For many businesses that don’t catch the eye of equity investors, revenue-based funding (RBF) can be a powerful growth tool. Unleashing its potential, however, requires a mindset that goes beyond an equity-oriented approach to investment.
When more than 150 investors join a national working group to discuss revenue-based financing (RBF), as happened recently, it’s clear that the concept has arrived.
Vested for Growth has deployed RBF for the past 16 years (we have referred to it as royalty, or mezzanine, financing). We've made 45 such investments totaling close to $15 million with a 12% internal rate of return since the pilot became a program in 2007.
Beyond helping business owners find the right investment vehicle, RBF also spreads entrepreneurship more broadly throughout the financial ecosystem.
RBF is gaining prominence in conversations about growth capital products for small-business entrepreneurs. The growth models of many businesses that offer moderate levels of risk and reward can look unattractive to banks and equity investors (institutional VCs and individual angels). Banks interpret insufficient collateral or a secondary form of repayment as risks exceeding what either their policies or regulators will allow. On the other hand, equity investors see underwhelming reward potential.
This is where RBF enters. A deal structure based on revenue—a hybrid of debt and equity— is well aligned with the moderate-risk/moderate-reward profiles of most business growth plans. These companies are neither “gazelles”— the fast-running, built-for-quick-exit darlings of VC and angel investors— nor the low-risk businesses that represent safe bets for banks’ transactional debt products.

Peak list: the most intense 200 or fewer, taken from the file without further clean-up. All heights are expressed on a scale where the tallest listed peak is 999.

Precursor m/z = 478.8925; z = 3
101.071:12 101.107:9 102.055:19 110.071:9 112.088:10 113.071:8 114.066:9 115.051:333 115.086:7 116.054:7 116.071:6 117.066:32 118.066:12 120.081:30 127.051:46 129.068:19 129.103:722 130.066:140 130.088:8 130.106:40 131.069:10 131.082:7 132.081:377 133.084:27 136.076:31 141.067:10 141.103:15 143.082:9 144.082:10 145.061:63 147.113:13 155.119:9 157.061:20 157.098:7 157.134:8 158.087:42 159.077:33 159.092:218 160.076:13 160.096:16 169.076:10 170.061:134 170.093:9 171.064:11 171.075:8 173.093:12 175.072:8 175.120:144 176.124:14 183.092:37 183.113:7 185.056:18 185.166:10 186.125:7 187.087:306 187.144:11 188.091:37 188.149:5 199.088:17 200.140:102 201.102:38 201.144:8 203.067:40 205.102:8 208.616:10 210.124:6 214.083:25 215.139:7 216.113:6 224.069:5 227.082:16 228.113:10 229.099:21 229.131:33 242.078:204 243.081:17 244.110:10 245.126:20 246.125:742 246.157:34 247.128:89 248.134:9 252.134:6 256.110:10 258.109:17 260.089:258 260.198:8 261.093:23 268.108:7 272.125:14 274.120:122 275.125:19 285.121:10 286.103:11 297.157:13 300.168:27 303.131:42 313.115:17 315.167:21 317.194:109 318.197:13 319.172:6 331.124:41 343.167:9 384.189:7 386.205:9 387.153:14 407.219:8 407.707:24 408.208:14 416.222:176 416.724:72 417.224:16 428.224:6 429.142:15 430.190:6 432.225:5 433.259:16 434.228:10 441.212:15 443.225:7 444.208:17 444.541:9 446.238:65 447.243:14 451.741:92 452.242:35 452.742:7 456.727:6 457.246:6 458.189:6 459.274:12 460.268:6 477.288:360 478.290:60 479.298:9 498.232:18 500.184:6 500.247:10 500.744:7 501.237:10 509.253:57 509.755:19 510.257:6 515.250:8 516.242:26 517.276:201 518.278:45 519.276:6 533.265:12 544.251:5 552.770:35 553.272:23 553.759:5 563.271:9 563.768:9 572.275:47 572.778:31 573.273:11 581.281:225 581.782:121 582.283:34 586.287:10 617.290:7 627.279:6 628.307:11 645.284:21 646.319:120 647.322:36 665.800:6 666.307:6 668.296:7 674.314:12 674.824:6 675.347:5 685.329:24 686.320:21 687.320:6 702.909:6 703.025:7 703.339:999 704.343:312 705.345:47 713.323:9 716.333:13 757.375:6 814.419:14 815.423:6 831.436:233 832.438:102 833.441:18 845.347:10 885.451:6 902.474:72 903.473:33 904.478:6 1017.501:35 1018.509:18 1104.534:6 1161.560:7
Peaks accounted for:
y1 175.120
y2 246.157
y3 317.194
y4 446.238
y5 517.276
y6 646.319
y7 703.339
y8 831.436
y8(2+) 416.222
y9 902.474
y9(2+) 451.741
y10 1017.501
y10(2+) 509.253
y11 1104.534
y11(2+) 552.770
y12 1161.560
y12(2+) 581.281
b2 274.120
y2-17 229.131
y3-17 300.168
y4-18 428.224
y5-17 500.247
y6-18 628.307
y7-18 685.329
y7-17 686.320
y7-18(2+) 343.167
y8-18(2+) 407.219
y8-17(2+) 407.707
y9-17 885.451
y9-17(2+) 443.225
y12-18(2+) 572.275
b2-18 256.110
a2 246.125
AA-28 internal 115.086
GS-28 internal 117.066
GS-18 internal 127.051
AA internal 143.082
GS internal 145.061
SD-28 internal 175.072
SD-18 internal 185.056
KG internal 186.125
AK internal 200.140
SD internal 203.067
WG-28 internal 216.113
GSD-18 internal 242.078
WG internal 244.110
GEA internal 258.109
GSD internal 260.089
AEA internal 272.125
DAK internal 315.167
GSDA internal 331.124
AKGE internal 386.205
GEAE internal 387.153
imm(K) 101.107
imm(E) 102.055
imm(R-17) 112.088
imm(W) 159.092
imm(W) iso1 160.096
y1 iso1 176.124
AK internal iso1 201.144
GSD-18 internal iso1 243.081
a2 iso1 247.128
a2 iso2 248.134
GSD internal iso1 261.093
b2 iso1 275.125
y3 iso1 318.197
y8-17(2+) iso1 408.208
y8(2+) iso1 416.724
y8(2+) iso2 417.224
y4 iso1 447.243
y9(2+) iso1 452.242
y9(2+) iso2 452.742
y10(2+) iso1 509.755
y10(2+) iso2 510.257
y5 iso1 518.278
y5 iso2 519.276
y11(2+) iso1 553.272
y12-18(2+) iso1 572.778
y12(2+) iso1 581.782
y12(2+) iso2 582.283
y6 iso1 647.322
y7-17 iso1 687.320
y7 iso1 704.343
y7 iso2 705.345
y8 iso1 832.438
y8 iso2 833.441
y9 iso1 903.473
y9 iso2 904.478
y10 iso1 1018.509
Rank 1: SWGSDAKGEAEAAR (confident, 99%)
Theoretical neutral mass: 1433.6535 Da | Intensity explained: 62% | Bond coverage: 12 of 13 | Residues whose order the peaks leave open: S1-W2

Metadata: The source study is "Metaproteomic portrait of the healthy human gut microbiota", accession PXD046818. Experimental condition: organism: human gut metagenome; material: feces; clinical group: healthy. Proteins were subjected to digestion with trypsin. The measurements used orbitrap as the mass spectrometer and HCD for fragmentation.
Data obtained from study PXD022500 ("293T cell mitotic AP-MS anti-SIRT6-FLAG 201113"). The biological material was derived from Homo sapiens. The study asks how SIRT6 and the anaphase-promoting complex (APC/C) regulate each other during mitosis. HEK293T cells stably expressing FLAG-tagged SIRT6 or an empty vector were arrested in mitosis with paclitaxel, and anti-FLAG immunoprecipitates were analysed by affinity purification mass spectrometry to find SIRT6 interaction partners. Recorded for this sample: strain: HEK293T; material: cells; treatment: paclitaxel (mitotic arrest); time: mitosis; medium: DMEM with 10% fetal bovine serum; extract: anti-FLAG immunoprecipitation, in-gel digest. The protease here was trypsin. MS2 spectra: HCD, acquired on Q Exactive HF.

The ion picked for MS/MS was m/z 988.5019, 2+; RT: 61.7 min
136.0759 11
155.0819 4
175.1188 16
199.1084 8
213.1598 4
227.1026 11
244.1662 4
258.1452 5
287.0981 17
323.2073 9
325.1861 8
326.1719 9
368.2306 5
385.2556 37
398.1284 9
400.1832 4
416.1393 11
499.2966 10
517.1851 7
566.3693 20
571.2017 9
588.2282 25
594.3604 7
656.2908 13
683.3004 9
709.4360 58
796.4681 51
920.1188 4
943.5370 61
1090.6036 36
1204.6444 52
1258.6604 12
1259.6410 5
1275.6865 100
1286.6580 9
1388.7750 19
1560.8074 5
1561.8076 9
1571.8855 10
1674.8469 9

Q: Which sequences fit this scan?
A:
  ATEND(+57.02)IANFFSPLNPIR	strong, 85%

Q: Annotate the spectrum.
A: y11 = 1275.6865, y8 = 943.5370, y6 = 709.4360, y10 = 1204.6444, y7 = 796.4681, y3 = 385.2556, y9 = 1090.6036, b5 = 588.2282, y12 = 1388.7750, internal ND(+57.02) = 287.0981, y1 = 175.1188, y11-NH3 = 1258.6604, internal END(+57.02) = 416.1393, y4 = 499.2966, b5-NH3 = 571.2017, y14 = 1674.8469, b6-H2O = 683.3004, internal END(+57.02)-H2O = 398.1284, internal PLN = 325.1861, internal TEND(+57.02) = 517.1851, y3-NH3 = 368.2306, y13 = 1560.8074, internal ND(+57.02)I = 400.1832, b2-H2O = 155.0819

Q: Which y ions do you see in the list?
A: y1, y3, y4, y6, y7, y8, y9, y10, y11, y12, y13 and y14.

Kauffman Foundation’s Capital Access Lab is looking to catalyze new financing approaches that serve the 81% of entrepreneurs who do not access bank or venture capital. This middle group of privately held businesses deserves more support as they position themselves for growth and consider acquisitions, entering new markets, or introducing new products.
But there is a set of success factors for RBF that goes well beyond the capital-for-revenue deal structuring tool. Those factors are rooted in a shift in the investors’ attitude and approach.
With the best of intentions, RBF investors often approach funding through an equity lens. That makes perfect sense given that growth capital’s norms have been defined by equity, and that many RBF practitioners are former equity investors. But approaching and delivering RBF through an equity lens risks overlooking the opportunity to serve many more businesses. RBF investors need to shift away from an equity orientation in seven key areas.
1. Look beyond startups
New-on-the-scene businesses most often catch equity investors’ attention. Startups with fast-growth strategies and highly disruptive value propositions are encouraged to pursue equity, and they make their presence known to VC investors and angels.
However, businesses with a minimum $500K-$1M of revenue are among the best suited for RBF as they seek to achieve their next growth stage. These are often the businesses that drive our local/rural economies. Existing businesses often need growth capital for acquisitions, to introduce new products/services to the market, or to build a new channel to take products into new markets.
2. Actively seek opportunities
Equity investors are highly sought after by businesses seeking investment. With no shortage of startups seeking funding, many investors spend so much time filtering through pitches and proposals that actively seeking investment opportunities seems like a waste of time and resources. At the same time, entrepreneurs for whom RBF is ideal, are likely unaware that such a deal structure exists. When their bank lender is unable to finance all or part of their growth plan, they may dismiss growth capital entirely. If they are uncomfortable with equity’s requirements – such as giving up decision-making control, diluting their ownership or putting the business on a 3- to 5-year track to be sold – they may simply shelve the growth plan.
This is bad for the business, for the community and for the broader economy. RBF investors need to make themselves visible in that moment and actively present an alternative to funding the business’s growth plan. Becoming more present in the community, finding out what companies have had a growth plan deemed (completely or in part) unbankable, and approaching prospective partners are key shifts that support successful RBF investments. There is also still a lot of education needed to help other funders and investors understand the value of working with RBF funders.
3. Consider opportunities beyond your expertise